Korea's first space launch rocket failed to put the Science and Technology Satellite-2 into its targeted orbit when one of the protective satellite covers known as the payload fairings failed to separate, scientists have concluded. The fairings were manufactured by Korean firms based on a design drawn by the Korea Aerospace Research Institute, with Russia providing technological support.
"As a result of an investigation by the joint Korean-Russian flight test committee, we presume that after the blastoff, the first and second-stage rockets and the satellite separated successfully," Second Vice Minister of Education, Science and Technology Kim Jung-hyun told reporters at the Naro Space Center on Wednesday. "But the launch failed to put the satellite into orbit due to the fairing's failure to separate."
Kim said even though it ignited, the second-stage rocket could not accelerate to adequate ascent speed because the second fairing, which weighs four times as much as the STSAT-2, stayed on. "We presume that the satellite failed to enter the Earth's orbit and fell to Earth," he added.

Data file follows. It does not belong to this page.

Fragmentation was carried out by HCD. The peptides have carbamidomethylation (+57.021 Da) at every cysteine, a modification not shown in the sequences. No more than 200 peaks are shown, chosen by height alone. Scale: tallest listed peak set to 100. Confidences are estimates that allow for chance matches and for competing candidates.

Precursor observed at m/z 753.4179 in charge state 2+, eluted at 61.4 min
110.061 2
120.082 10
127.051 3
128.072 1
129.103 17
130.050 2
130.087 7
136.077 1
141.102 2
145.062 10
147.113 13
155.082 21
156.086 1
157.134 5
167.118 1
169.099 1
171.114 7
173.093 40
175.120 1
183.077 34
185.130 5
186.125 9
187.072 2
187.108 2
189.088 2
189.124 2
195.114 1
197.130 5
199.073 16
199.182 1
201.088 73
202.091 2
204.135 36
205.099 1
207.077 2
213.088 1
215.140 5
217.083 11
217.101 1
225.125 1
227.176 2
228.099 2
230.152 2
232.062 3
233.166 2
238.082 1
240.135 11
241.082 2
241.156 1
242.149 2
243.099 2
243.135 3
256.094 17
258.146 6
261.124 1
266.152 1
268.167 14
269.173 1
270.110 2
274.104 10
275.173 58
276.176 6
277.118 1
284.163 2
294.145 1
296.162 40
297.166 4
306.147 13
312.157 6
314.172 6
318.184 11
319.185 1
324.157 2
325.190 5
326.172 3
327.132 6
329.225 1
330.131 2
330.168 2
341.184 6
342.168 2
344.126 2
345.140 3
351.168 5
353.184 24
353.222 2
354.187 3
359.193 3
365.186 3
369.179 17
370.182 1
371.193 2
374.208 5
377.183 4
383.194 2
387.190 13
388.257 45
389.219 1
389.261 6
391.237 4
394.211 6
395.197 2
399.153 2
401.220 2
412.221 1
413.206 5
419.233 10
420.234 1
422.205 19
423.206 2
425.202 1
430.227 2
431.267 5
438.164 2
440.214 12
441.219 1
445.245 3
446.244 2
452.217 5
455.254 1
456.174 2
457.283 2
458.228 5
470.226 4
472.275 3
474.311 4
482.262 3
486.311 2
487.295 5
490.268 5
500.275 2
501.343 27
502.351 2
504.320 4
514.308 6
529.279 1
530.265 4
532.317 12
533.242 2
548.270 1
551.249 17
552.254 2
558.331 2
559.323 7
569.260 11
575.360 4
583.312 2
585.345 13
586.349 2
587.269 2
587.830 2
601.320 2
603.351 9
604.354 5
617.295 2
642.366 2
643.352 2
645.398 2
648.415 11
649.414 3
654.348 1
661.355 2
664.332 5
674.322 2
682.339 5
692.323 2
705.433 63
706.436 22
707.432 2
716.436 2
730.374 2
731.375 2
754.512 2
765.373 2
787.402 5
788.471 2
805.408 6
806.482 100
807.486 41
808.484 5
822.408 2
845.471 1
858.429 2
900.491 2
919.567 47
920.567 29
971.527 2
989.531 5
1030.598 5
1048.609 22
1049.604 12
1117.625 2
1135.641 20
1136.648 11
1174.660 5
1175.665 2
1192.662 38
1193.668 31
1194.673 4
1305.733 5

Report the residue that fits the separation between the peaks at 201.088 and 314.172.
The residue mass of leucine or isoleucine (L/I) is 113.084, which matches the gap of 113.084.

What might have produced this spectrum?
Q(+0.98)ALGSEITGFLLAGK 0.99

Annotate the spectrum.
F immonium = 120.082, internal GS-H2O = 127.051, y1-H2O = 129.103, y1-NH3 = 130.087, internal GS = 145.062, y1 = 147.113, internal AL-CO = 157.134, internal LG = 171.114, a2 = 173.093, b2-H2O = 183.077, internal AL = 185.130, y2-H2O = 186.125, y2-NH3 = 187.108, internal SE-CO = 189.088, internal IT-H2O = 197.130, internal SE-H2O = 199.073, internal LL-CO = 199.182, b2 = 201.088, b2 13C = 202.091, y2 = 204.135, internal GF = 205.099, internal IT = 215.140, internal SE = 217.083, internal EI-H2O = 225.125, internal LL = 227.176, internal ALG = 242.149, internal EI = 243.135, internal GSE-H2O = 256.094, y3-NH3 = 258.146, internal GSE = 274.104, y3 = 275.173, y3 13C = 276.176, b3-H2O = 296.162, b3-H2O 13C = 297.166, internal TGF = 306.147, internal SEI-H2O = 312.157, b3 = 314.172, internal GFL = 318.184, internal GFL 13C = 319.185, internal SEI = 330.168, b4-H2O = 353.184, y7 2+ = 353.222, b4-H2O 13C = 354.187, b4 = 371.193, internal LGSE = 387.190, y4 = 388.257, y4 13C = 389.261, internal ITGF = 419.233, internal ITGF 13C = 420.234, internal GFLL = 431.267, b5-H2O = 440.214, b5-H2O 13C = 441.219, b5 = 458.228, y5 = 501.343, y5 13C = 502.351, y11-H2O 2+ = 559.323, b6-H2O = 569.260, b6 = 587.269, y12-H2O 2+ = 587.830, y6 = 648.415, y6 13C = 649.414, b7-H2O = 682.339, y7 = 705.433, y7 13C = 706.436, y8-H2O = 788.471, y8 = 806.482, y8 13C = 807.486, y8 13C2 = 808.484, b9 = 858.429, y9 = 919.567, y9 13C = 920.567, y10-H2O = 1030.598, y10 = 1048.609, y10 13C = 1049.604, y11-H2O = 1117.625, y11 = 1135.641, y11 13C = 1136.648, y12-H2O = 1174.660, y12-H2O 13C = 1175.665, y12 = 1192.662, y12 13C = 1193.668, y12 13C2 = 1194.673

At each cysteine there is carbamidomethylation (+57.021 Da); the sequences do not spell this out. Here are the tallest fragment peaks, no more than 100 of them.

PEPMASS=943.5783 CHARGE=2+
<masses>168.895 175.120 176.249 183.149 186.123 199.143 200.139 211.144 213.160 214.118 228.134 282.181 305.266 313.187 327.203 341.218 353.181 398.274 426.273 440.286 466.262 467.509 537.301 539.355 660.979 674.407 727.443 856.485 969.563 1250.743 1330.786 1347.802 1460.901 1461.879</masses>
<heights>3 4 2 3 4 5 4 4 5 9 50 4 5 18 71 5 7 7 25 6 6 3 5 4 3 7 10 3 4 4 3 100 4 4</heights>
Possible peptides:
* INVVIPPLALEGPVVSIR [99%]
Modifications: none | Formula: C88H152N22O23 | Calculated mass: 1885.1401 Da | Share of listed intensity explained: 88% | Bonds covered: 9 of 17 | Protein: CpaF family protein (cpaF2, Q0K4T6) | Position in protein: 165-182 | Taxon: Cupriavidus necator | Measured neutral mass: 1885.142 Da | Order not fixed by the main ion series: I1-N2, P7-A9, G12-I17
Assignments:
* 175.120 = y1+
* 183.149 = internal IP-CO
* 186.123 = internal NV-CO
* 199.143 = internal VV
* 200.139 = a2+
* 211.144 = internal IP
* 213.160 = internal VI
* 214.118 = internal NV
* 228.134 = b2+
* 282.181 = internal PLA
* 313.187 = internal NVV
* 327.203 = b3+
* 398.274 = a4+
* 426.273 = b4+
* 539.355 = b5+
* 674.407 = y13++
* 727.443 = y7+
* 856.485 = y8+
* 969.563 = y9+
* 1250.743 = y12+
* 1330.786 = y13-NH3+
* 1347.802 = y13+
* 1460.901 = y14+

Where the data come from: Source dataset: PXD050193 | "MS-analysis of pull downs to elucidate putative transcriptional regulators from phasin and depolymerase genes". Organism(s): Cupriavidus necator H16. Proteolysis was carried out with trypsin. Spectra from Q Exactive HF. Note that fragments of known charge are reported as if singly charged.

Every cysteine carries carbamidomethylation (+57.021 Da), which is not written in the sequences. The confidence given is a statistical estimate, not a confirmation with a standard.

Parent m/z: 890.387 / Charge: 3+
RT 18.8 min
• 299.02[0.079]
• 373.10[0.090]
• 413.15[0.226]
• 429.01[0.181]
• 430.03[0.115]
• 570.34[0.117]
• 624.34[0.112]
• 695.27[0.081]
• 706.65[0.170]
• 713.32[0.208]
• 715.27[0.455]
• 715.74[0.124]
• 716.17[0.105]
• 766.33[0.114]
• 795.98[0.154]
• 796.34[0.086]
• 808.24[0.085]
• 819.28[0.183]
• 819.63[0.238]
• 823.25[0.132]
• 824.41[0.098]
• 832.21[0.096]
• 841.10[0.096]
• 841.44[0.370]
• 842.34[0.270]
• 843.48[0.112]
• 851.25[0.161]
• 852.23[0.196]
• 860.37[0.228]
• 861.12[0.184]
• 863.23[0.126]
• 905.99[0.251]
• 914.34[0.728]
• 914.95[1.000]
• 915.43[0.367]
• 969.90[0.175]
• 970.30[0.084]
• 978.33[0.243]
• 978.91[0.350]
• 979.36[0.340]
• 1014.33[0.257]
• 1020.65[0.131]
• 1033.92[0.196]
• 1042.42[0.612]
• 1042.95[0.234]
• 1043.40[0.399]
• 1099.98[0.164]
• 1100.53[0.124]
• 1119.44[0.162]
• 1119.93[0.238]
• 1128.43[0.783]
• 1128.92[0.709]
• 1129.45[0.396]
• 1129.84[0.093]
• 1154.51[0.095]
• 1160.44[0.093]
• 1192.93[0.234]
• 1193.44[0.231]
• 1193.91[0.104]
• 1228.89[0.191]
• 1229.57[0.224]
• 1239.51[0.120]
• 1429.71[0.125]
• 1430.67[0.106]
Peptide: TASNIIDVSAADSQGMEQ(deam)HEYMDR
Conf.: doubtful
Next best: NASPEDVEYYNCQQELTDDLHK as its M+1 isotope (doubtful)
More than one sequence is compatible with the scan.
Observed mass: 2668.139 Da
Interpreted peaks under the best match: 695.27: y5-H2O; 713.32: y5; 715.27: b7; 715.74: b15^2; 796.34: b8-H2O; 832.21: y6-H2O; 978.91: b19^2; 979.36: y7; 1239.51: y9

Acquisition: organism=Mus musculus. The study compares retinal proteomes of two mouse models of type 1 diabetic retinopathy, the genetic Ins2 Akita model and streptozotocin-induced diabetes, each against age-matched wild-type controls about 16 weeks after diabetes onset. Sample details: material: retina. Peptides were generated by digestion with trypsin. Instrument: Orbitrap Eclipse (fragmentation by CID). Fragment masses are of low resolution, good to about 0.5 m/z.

KARI showed video footage filmed by the camera in the second-stage rocket on the day of blastoff. It shows the second fairing still alongside the satellite at the upper end of the second-stage rocket right after the first one separated.
Asked why he did not mention the problem at a press briefing held right after the blastoff on Tuesday, Kim said, "We were unable to reach a conclusion based on circumstantial evidence alone and were supposed to evaluate the entire situation based on complete data."
The ministry did not say whether there will be another launch. According to the contract, there are to be two launches of the KLSV-1 or Naro rocket, this time and next May. If one of the two attempts fails, Korea is supposed to get another first-stage rocket from Russia without additional charge.
"Under the contract, we're responsible for the fairings, but the two sides will find a solution jointly because Russia is in charge of general technological support," Kim added.